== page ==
The anomalously low theoretical masses for double-mode RR Lyrae variable stars obtained from accurately observed period ratios recently have been increased by using stellar models constructed with the new Livermore OPAL opacities. These new models appear to the lowest order radial modes to be less concentrated in density, and they thus produce longer periods. Since the fundamental mode is increased in period more than the first overtone, this period ratio from the model is decreased. Cox (1991) showed that now these pulsation-based masses agree with evolution masses, and all RR Lyrae variable stars show little mass loss from the red giant tip in earlier evolution. This investigation has been validated by two additional papers that use more directly the OPAL opacities rather than simple adjustments to the Stellingwerf (1975ab) fit. These new papers (Kovacs, Buchler, and Marom, 1991, and Kovacs, Buchler, Marom, Iglesias, and Rogers, 1992) also display composition effects for Population II mixtures.
My new study uses directly the latest OPAL intermediate coupling opacities for the Oosterhoff I and II (Z=0.0003 and 0.0001, respectively) compositions in frozen-in convection (mixing length/pressure scale height ratio=1.25) models to see if there is any difference between the masses of variable stars in these two globular cluster classes. Derived masses are just over 0.65 and 0.75 M⊙, respectively. The Oosterhoff I mass could be as large as the Oosterhoff II mass only if the iron abundance in the Z mixture is increased by more than 30% over that for the solar mixture.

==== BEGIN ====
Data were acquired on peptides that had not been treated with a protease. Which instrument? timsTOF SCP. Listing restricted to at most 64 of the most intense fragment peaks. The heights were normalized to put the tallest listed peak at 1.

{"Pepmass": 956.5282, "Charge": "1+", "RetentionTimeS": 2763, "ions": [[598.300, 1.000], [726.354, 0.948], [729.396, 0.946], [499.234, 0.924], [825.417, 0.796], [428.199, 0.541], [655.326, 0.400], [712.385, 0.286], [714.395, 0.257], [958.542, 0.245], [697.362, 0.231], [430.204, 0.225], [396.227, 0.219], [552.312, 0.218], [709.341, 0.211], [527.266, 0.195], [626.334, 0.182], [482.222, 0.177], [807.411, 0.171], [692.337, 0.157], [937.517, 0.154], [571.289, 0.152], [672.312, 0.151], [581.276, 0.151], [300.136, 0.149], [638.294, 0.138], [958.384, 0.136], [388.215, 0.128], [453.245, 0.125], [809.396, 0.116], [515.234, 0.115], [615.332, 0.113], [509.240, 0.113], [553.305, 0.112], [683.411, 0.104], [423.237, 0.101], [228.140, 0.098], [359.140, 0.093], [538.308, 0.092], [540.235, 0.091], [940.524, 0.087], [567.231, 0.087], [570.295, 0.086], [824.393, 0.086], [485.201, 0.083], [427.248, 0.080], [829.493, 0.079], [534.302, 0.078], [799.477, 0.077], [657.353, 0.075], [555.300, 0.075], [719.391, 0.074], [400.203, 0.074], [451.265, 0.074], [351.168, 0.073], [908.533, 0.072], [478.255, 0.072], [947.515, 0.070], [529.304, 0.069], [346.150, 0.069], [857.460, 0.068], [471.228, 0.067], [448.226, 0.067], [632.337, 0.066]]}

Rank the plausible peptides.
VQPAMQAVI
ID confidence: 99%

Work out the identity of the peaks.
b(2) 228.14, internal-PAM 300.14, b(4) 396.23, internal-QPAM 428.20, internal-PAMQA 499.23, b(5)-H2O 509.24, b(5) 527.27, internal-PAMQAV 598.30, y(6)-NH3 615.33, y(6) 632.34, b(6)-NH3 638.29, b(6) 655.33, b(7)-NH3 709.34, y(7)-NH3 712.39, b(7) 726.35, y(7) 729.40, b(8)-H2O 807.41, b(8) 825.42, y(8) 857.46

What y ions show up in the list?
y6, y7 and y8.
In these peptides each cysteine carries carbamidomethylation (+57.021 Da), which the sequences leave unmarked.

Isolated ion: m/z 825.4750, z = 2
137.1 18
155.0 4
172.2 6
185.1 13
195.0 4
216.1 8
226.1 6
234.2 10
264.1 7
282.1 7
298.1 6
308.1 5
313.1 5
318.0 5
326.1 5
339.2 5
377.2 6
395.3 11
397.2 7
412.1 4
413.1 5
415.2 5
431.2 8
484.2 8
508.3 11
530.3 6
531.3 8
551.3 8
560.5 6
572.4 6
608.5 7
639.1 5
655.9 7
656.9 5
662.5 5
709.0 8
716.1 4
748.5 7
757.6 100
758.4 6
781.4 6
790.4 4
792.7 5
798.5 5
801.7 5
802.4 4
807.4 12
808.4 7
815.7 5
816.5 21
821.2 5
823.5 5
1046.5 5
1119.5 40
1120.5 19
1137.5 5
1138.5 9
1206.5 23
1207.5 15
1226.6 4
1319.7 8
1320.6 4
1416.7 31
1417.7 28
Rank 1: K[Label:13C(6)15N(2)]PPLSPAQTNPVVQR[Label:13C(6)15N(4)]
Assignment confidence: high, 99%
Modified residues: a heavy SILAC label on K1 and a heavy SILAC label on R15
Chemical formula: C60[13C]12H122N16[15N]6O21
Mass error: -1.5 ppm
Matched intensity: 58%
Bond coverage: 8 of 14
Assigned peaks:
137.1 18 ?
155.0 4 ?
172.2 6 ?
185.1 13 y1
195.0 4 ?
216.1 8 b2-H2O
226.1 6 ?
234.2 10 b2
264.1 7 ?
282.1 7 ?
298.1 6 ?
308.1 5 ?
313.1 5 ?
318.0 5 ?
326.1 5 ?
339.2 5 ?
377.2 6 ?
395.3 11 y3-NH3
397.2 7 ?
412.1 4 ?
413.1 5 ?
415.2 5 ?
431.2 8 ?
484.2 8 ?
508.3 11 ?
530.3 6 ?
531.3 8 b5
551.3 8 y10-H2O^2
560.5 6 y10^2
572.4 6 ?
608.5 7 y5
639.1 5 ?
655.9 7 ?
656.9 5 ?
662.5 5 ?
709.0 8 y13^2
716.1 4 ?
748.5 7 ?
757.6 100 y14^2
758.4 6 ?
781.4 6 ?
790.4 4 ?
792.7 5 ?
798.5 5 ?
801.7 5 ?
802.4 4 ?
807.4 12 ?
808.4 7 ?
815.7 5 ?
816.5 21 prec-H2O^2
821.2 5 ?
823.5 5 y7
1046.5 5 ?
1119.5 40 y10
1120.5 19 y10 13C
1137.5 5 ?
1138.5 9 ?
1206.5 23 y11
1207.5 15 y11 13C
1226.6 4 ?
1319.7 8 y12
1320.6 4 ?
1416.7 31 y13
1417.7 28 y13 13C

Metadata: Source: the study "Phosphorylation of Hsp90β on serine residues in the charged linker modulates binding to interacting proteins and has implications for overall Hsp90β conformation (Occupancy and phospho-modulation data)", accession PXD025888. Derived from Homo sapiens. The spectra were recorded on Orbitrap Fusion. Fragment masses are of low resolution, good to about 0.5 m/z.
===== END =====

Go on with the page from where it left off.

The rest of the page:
The Sandage effect of higher periods for variables in Oosterhoff II clusters at lower Z than for the Oosterhoff I clusters might be explained with my new masses by having the Oosterhoff II variables born much to the blue of the instability strip and evolving at increasing luminosity to the red. For Oosterhoff I variables, they can be born at their lower mass and higher Z inside the instability strip at lower luminosity, evolving both to the red and blue with little evolutionary luminosity increase before they become red nonvariables.